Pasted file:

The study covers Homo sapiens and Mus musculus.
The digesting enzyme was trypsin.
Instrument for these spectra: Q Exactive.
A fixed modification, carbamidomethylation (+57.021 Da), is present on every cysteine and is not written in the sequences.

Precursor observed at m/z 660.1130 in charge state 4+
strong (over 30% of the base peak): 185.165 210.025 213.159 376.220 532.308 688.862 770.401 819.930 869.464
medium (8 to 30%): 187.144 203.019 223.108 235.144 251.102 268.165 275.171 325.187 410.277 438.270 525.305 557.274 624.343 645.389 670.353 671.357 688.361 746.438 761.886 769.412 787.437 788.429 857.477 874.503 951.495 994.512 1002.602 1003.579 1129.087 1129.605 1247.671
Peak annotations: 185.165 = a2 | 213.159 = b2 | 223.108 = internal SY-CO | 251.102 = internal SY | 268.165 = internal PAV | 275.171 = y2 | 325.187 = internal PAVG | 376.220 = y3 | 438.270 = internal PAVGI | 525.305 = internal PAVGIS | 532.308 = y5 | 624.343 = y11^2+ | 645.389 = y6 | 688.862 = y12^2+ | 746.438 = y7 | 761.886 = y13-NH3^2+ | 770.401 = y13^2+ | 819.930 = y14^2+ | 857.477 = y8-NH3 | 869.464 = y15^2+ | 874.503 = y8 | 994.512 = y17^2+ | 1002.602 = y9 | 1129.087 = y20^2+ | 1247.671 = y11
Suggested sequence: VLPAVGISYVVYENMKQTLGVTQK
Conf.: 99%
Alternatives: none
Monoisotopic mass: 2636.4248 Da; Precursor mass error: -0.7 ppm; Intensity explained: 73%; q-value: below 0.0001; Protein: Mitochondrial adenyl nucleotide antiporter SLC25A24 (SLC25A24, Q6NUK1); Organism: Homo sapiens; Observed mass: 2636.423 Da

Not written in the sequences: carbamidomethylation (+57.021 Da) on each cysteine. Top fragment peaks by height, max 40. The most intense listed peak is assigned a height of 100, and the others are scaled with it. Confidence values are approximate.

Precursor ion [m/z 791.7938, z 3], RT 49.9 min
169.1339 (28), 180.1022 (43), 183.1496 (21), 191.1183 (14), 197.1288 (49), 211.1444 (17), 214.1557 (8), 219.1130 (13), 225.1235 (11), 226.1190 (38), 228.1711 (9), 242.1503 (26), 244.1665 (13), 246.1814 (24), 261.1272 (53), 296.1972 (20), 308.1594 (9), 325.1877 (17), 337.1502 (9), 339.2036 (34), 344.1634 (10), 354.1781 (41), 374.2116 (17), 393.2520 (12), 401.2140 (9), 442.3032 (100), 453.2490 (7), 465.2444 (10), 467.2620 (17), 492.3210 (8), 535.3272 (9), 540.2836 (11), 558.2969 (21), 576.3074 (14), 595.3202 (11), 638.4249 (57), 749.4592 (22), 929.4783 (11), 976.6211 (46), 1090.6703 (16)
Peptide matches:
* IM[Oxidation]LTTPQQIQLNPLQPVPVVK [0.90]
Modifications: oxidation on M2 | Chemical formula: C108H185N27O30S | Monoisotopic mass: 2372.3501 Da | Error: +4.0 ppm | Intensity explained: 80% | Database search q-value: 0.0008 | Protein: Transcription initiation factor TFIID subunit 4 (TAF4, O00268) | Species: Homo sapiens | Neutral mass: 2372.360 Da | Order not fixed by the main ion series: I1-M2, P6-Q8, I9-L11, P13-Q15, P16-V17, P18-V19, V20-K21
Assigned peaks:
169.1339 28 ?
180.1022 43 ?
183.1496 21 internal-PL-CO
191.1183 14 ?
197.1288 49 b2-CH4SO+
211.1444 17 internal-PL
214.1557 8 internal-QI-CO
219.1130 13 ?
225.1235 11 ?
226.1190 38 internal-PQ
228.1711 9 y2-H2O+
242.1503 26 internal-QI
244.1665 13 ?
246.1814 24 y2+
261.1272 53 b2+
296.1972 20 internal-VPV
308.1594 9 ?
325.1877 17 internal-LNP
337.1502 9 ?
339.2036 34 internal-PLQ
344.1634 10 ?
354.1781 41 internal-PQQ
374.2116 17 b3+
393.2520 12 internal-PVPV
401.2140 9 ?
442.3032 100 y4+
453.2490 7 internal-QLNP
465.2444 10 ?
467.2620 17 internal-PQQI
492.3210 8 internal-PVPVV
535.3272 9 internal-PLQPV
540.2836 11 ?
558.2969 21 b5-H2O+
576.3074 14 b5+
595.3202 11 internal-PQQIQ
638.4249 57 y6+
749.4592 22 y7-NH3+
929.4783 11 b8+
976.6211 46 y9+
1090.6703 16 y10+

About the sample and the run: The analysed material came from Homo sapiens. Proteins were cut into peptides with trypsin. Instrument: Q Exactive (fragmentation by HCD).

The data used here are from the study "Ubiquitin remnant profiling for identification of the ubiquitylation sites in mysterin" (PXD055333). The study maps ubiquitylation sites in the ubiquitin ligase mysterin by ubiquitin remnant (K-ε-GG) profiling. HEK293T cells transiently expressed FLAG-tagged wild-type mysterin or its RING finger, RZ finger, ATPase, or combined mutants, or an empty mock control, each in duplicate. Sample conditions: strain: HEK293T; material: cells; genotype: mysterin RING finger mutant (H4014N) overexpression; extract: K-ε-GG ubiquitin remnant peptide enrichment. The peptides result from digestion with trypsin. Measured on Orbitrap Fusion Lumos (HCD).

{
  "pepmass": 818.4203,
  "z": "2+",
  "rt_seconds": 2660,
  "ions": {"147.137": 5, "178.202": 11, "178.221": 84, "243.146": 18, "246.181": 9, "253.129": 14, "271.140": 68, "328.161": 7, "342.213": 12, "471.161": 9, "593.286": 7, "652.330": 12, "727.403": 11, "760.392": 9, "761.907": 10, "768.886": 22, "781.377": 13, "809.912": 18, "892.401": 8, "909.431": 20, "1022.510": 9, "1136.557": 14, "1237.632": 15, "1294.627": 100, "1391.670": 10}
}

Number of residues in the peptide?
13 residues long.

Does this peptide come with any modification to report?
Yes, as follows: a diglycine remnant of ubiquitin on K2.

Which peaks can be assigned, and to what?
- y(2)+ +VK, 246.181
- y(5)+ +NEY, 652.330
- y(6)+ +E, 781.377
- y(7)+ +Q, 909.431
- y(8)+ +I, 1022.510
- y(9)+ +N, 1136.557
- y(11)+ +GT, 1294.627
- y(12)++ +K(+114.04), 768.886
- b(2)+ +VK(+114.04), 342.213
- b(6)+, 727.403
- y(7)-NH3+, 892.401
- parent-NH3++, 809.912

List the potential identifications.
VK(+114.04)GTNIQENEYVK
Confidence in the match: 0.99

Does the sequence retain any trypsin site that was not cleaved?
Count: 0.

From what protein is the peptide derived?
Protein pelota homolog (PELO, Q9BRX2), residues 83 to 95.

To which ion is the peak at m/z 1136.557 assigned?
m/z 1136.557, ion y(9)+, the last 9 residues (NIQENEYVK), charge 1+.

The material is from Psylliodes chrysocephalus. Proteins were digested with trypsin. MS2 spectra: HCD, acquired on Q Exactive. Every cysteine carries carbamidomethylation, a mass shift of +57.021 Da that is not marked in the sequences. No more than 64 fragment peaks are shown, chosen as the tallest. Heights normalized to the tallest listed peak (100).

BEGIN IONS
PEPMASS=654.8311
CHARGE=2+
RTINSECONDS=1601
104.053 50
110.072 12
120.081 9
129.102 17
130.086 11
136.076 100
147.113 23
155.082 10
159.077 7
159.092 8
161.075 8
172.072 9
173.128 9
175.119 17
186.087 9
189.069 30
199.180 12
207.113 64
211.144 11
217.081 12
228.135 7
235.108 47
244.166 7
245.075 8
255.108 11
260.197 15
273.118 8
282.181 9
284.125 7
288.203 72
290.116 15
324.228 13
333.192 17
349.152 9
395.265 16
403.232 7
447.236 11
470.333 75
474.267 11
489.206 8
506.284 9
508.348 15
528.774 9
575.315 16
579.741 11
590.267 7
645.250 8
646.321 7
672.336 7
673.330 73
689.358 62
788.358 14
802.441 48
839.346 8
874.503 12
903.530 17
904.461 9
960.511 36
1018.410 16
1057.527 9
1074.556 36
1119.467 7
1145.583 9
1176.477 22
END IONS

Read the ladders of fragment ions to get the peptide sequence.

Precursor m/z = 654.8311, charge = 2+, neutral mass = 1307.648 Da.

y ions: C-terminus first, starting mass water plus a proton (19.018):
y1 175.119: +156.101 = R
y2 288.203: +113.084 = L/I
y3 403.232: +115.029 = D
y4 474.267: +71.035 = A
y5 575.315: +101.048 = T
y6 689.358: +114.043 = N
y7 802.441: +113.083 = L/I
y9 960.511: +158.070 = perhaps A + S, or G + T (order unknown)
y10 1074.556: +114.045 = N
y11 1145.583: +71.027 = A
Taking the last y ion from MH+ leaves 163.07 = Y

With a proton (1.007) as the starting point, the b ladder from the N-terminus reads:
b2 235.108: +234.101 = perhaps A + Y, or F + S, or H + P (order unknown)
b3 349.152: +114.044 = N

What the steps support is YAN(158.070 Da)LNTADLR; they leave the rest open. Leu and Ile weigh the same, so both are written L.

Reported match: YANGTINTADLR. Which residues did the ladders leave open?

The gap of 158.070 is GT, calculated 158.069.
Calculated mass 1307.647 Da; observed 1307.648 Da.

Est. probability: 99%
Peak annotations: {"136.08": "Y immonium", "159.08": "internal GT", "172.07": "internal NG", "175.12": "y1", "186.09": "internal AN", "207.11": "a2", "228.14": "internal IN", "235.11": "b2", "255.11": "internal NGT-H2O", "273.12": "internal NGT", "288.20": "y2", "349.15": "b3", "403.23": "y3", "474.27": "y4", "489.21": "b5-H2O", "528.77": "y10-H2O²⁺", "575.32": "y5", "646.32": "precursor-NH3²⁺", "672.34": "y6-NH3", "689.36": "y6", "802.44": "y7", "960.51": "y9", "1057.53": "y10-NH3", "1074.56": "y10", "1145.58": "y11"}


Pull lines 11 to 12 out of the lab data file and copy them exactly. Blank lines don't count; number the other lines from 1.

Alternatives: none
Monoisotopic mass: 2636.4248 Da; Precursor mass error: -0.7 ppm; Intensity explained: 73%; q-value: below 0.0001; Protein: Mitochondrial adenyl nucleotide antiporter SLC25A24 (SLC25A24, Q6NUK1); Organism: Homo sapiens; Observed mass: 2636.423 Da